Battling Hunger at the Airport

Battling Hunger at the Airport

We all know that food at the airport is expensive, but what if you were making poverty wages and had to pay for that food every day?

As The Port Authority is pouring billions into upgrading the physical assets of LaGuardia Airport, the subcontracted airport workers who keep the airports running are being left out of the modernization process. There are still more than 12,000 subcontracted airport workers in the New York region whose poverty wages mean they are struggling to pay for the basics like food.

On June 23 and 24, 2015 a food fair kicked off at LaGuardia Airport where The New York City Coalition Against Hunger provided screenings for airport workers to learn if they are eligible for food subsidies and Make the Road New York provided free meals for airport workers who often can’t afford lunch.

“I make $10.10 an hour as a baggage handler working for British Airways’ subcontractor Aviation Safeguards at LaGuardia Airport,” said Jordani Bueno. “There are so many times that I skipped meals because I couldn’t afford to eat or I ate junk food because that is all I could afford to buy.  Until the Port Authority keeps its promise to raise our wages, it’s good to know I can get the safety net I really need.”

While 50% of airport workers in the region already rely on some form of public assistance, many screened at the food fair learned they qualify for additional food assistance under the current wage standards at the airports.

“If you’re working full-time you should be paid a living wage, it’s as simple as that,” said Joel Berg, executive director of the New York City Coalition Against Hunger. “Hunger is a direct result of poverty, and if we lift people out of poverty, we can also drastically reduce hunger. We stand with airport workers organizing for a better life– it’s time to right a wrong and pay these workers what they’ve deserved all along.”

“We were appalled to hear that 1 in 5 airport workers have to skip meals because of the poverty wages they make,” said Meg Fosque, Lead Organizer at Make the Road New York. “We are serving food at the Airports Food Fair because we know that survival services like this are needed, but these hardworking New Yorkers deserve more. They deserve living wages so they will never have to wonder whether or not they can afford food again.”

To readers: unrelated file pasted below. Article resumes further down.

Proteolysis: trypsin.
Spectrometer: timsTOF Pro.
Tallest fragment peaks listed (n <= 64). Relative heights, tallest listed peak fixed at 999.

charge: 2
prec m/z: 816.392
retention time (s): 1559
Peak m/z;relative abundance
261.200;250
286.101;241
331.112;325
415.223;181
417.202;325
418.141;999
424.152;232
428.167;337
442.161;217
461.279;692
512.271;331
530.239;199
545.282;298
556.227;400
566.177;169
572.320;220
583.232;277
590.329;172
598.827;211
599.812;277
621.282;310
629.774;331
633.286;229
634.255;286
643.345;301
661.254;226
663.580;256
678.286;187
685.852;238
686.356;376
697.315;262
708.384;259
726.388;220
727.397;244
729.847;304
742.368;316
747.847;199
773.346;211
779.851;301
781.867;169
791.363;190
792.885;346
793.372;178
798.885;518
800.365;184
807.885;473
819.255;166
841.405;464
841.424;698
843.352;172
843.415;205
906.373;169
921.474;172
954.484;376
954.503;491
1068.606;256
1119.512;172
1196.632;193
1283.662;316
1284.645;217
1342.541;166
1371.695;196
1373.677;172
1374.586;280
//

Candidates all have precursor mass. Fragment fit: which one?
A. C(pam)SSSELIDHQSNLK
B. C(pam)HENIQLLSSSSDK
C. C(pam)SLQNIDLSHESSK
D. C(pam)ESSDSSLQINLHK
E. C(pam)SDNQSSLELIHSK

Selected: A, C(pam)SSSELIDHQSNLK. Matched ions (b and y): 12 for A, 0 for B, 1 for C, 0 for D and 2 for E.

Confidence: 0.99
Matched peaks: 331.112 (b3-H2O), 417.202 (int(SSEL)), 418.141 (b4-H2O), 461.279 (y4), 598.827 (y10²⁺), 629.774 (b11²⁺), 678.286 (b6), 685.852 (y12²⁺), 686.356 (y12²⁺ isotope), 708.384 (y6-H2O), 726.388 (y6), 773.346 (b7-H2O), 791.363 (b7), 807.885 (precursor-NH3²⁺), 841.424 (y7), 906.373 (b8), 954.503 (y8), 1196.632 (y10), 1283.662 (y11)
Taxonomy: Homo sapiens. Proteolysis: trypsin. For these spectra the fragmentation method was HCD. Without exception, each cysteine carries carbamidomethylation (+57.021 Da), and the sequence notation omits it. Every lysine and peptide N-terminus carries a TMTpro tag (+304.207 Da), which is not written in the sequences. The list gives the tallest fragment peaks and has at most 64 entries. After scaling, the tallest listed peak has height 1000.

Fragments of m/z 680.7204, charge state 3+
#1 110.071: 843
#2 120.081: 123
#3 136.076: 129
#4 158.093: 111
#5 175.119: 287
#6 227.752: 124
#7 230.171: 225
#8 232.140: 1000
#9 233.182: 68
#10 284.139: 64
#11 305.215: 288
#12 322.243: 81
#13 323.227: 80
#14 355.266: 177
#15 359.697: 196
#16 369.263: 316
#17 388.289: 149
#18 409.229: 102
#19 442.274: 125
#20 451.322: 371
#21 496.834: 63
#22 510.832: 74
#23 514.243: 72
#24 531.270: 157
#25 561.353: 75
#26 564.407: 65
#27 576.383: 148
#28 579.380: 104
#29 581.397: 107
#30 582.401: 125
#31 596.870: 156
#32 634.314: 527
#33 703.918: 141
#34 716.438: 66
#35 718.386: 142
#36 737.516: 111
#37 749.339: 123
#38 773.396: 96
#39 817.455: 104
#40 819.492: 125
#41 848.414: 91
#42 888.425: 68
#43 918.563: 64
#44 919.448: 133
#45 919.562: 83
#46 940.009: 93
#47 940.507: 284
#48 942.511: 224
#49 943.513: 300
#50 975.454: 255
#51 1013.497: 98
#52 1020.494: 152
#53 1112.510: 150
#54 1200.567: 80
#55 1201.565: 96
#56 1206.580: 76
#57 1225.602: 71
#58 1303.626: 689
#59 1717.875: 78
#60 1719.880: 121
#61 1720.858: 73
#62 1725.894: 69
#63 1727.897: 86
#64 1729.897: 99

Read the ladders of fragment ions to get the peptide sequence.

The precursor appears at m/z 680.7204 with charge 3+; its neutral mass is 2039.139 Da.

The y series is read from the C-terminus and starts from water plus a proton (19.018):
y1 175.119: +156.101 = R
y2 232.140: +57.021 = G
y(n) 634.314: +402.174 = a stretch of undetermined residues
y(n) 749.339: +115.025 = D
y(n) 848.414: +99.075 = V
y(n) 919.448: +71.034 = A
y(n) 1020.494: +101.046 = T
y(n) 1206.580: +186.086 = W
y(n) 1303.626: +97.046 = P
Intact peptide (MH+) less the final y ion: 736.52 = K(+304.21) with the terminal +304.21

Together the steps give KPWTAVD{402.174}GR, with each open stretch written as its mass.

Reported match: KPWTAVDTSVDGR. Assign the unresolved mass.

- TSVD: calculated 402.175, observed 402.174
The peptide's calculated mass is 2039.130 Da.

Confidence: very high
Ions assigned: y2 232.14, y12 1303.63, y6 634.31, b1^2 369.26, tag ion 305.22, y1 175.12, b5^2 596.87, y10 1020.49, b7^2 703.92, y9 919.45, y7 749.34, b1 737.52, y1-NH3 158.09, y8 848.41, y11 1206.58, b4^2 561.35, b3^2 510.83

The Port Authority of New York and New Jersey was supposed to release a better wage and benefits plan for airport workers last September, but have delayed for more than nine months. Elected officials – including NY Attorney General Eric Schneiderman, NY City Council Member and Chair of the Committee on Finance Julissa Ferreras and NY City Councilman Rory Lancman— lent their support to these airport workers, who have been calling on the Port Authority to finally lift them out of poverty with the release of this wage and benefits plan.

“Whether you’re a skycap, a baggage handler, or a cabin cleaner, an honest day’s work deserves an honest day’s pay.  No one should put in a fair day’s work and still have to go on food stamps or other public assistance.  It is time for the Port Authority to stand by their promises and give these workers the wages and benefits they deserve,” said NY Attorney General Eric Schneiderman who attended the food fair on Wednesday.

“It is unjust that some airport workers have to choose between buying food, paying for rent and paying bills to survive in New York City because of their low wages,” State Senator Jose Peralta (D-East Elmhurst) said in a statement. “Airport jobs are good jobs, and the workers should be compensated as such. We must make poverty wages, once and for all, a thing of the past. We cannot treat 21st Century workers as we did in the 19th Century. A full-time job with low wages makes it impossible to make ends meets.”

“Airport workers shouldn’t need to choose between paying their rent and buying groceries. While I appreciate the organizations that connect workers to necessary services, true responsibility lies with the Port Authority, which must require that all workers earn a living wage,” said NY City Council Member Rory Lancman, who attended the food fair on Tuesday.

With 145,000 members in eleven states and Washington, D.C., 32BJ SEIU is the largest property service workers union in the country.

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